Data Availability Statement

The original contributions presented in the study are included in the article/supplementary material; further inquiries can be directed to the corresponding author/s.

Author Contributions

All authors attended and contributed to the international working group discussions. All authors contributed to the final manuscript.


The international working group meetings referred to in this manuscript were organized and held with the unrestricted support of Biogen. Medical writing support and editing for this article were funded by Biogen and were provided by Nucleus Global.

Conflict of Interest

JG has been a paid consultant for Biogen. PA reports grants from, NIA, FNIH, the Alzheimer's Association, Janssen, Lilly, and Eisai, and personal fees from Merck, Roche, Biogen, Lundbeck, ImmunoBrain Checkpoint, and Samus. JL reports grants from the National Institutes of Health (NIH/NIA), Alzheimer's Association, FBRI, Novartis, and Roche. ER received assistance from Biogen with conference expenses including honorarium and travel/lodging expenses in May 2017. MS has intellectual property rights (royalties or patent sales with Harper Collins. He has ownership interest (stock, stock options) with Versanum Inc, Brain Health Inc, Optimal Cognitive Health Company, uMethod Health, and NeuroReserve. He has been a consultant for Biogen, Signant Bracket, Eisai, Alzheon, Athira, NeuroReserve, Stage 2 innovation, vTv therapeutics, Regeneron, Neurotrope, and Roche-Genentech. RS is a speaker for Biogen and a Medical Director for EVERSANA, which does work for Biogen. RAS received consulting fees as a member of the ADvance International Working Group, which was unrelated to the current manuscript. He has stock options as a member of the Board of Directors of King Devick Technologies. He has received royalties from Psychological Assessment Resources, Inc for published neuropsychological tests. He has received consulting fees from NCAA Concussion Settlement as a member of the Medical Scientific Committee. EV has received grant support from Eli Lilly, Biogen, Hoffman-LaRoche, Cognito Therapeutics, Eisai, National Institutes of Health (NIH/NIA), Cortexyme, and Avanir. She is a consultant for Biogen and Cognito Therapeutics. NW was an employee of Biogen at the time of this work. IR is an employee of Biogen.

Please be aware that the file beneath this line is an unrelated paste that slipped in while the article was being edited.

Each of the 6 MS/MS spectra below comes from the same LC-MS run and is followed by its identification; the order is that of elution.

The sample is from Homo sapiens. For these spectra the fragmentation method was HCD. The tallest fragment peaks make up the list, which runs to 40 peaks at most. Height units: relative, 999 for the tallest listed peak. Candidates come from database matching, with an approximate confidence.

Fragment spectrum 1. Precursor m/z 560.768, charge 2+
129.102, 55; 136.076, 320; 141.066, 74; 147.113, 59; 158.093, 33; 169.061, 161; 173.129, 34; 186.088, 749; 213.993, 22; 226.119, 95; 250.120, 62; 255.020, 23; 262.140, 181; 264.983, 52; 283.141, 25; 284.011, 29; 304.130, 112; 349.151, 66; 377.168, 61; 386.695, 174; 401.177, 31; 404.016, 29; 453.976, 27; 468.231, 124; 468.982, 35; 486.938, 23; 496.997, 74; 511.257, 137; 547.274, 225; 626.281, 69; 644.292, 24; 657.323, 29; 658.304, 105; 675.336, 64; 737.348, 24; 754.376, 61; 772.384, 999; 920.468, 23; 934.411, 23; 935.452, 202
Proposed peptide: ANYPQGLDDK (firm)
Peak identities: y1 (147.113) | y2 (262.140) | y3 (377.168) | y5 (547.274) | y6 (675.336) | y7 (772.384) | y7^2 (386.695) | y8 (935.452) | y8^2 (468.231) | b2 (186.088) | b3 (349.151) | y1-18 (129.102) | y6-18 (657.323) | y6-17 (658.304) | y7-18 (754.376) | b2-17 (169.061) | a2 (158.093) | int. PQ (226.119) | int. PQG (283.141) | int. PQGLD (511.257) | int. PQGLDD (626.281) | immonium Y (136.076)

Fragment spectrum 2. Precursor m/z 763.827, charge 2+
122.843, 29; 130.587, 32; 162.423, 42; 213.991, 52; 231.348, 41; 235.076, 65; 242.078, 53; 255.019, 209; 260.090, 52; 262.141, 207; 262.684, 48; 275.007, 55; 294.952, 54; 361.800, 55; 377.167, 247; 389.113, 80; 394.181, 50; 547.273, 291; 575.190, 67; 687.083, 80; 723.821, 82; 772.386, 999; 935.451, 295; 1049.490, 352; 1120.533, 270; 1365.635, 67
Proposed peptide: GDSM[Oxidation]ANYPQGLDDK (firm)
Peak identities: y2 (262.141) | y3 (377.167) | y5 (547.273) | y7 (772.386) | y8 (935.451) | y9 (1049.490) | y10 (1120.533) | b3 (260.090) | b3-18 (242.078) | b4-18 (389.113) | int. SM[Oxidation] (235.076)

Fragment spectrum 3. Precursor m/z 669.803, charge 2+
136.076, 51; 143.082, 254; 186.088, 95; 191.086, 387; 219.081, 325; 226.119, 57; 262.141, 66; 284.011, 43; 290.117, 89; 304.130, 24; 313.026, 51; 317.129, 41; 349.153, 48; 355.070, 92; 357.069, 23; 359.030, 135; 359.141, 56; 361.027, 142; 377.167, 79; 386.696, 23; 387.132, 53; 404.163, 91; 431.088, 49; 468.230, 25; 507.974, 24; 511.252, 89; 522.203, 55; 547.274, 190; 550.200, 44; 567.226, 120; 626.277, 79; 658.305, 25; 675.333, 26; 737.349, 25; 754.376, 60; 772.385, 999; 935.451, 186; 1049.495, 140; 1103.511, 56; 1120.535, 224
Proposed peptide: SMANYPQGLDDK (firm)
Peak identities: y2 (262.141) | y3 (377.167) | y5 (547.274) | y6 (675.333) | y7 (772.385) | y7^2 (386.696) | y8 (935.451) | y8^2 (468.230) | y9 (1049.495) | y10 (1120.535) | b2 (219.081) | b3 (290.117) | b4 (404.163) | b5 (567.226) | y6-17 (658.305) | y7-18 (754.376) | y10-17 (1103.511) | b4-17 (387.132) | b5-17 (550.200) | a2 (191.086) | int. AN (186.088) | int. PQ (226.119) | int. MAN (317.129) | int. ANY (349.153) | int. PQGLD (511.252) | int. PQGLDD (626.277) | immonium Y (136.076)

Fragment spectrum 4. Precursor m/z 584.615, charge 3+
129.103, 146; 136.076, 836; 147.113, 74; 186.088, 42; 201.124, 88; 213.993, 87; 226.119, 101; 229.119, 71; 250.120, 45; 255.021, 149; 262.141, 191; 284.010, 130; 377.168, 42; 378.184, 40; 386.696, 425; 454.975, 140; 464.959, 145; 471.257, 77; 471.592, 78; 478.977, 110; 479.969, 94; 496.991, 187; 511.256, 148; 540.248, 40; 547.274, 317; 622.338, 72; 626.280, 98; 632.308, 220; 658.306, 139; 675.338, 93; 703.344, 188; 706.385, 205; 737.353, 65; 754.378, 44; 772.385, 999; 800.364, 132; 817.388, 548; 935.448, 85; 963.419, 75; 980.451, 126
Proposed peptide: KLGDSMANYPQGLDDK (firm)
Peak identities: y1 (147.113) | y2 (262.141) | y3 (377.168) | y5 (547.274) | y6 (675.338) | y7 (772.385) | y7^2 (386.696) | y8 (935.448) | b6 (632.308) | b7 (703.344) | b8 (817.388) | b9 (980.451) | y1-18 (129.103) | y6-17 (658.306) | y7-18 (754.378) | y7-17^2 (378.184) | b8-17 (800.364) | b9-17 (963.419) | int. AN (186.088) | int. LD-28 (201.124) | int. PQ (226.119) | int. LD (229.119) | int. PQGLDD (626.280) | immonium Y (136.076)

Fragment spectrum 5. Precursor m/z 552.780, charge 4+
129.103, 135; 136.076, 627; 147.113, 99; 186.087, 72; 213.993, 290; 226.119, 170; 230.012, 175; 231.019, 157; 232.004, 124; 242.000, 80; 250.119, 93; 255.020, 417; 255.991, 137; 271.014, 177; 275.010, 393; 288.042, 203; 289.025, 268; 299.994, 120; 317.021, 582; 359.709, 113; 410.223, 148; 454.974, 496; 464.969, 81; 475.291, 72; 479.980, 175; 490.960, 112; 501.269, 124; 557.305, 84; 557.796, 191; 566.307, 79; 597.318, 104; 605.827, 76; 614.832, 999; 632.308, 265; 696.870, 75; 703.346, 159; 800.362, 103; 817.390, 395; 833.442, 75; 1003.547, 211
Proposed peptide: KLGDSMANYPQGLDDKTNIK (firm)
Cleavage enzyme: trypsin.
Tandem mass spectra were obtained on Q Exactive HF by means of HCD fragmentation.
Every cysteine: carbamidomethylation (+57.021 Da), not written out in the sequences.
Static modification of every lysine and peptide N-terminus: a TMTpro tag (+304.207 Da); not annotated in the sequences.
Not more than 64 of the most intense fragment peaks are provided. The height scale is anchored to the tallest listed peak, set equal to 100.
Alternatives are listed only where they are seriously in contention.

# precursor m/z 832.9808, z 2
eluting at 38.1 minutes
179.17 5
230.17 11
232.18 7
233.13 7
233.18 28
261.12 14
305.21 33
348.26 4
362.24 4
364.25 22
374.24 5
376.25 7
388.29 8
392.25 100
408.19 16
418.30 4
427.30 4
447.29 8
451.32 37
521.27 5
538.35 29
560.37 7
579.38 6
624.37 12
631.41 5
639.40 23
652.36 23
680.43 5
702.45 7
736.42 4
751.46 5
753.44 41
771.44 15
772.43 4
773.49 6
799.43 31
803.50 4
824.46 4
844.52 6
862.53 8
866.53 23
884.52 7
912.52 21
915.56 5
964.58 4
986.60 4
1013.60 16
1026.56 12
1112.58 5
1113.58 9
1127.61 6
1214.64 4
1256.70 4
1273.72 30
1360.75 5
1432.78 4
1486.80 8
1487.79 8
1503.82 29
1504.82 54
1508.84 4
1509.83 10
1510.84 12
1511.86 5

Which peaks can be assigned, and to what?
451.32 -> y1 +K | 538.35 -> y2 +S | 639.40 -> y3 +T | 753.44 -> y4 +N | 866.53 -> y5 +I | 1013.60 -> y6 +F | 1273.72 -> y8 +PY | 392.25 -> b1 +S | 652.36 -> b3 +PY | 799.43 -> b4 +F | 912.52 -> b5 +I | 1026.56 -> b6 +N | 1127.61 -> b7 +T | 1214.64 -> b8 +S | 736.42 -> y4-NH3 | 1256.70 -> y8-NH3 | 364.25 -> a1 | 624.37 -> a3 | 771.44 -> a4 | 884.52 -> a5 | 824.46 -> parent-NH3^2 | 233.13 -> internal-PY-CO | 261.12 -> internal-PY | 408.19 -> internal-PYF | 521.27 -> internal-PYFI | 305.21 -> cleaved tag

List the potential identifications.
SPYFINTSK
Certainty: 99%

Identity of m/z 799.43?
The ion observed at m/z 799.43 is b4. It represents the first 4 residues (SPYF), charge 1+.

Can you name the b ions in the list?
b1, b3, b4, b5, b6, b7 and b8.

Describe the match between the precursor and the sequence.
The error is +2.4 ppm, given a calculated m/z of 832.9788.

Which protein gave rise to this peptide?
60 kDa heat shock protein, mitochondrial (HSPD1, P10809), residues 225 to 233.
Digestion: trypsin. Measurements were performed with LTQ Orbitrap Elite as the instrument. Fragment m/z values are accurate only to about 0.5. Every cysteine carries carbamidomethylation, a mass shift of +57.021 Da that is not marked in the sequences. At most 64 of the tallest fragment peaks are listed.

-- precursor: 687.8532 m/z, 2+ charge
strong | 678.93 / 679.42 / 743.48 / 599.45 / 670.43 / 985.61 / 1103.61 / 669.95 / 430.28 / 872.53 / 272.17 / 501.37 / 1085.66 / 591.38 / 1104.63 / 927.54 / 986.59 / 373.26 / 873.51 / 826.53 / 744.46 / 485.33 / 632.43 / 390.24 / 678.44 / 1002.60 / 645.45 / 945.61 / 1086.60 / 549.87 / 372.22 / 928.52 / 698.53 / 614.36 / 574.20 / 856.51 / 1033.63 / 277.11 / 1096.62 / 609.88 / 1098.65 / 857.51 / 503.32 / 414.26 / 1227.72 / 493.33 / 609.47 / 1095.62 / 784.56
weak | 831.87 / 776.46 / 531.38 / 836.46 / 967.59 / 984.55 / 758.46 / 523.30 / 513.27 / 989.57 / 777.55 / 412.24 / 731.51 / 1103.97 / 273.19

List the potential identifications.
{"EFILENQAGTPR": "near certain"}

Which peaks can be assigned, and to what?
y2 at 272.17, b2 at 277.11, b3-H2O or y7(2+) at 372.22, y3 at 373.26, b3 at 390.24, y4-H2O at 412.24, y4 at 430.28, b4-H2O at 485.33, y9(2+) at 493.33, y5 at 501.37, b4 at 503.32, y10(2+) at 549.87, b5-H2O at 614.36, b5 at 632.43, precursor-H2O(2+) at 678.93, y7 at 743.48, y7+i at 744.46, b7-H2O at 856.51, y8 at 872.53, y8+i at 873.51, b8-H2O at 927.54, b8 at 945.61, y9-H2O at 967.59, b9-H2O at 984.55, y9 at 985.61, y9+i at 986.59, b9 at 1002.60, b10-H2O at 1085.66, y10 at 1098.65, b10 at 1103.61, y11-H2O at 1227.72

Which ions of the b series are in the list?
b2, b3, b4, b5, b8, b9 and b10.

The remaining author declares that the research was conducted in the absence of any commercial or financial relationships that could be constructed as a potential conflict of interest.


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Keywords: Alzheimer's disease, dementia, early detection, diagnosis, mild cognitive impairment

Citation: Galvin JE, Aisen P, Langbaum JB, Rodriguez E, Sabbagh M, Stefanacci R, Stern RA, Vassey EA, de Wilde A, West N and Rubino I (2021) Early Stages of Alzheimer's Disease: Evolving the Care Team for Optimal Patient Management. Front. Neurol. 11:592302. doi: 10.3389/fneur.2020.592302

Received: 06 August 2020; Accepted: 16 December 2020;
Published: 22 January 2021.

Edited by:

Pei-Ning Wang, National Yang-Ming University, Taiwan

Reviewed by:

Raquel Luiza Santos, Federal University of Rio de Janeiro, Brazil
Magda Tsolaki, Aristotle University of Thessaloniki, Greece

Copyright © 2021 Galvin, Aisen, Langbaum, Rodriguez, Sabbagh, Stefanacci, Stern, Vassey, de Wilde, West and Rubino. This is an open-access article distributed under the terms of the Creative Commons Attribution License (CC BY). The use, distribution or reproduction in other forums is permitted, provided the original author(s) and the copyright owner(s) are credited and that the original publication in this journal is cited, in accordance with accepted academic practice. No use, distribution or reproduction is permitted which does not comply with these terms.

*Correspondence: James E. Galvin,